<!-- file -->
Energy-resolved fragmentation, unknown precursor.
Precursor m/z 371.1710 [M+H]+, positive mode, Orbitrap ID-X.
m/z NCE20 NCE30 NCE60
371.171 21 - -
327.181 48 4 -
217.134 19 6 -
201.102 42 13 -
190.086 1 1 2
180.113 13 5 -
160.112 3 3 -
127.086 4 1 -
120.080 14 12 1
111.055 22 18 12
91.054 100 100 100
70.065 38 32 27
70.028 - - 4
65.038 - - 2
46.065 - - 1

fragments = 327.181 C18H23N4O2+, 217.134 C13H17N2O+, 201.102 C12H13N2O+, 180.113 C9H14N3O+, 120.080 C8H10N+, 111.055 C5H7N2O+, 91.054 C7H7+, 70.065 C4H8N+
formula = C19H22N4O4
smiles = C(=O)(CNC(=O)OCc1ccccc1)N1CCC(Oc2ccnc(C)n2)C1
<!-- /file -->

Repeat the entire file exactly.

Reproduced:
Energy-resolved fragmentation, unknown precursor.
Precursor m/z 371.1710 [M+H]+, positive mode, Orbitrap ID-X.
m/z NCE20 NCE30 NCE60
371.171 21 - -
327.181 48 4 -
217.134 19 6 -
201.102 42 13 -
190.086 1 1 2
180.113 13 5 -
160.112 3 3 -
127.086 4 1 -
120.080 14 12 1
111.055 22 18 12
91.054 100 100 100
70.065 38 32 27
70.028 - - 4
65.038 - - 2
46.065 - - 1

fragments = 327.181 C18H23N4O2+, 217.134 C13H17N2O+, 201.102 C12H13N2O+, 180.113 C9H14N3O+, 120.080 C8H10N+, 111.055 C5H7N2O+, 91.054 C7H7+, 70.065 C4H8N+
formula = C19H22N4O4
smiles = C(=O)(CNC(=O)OCc1ccccc1)N1CCC(Oc2ccnc(C)n2)C1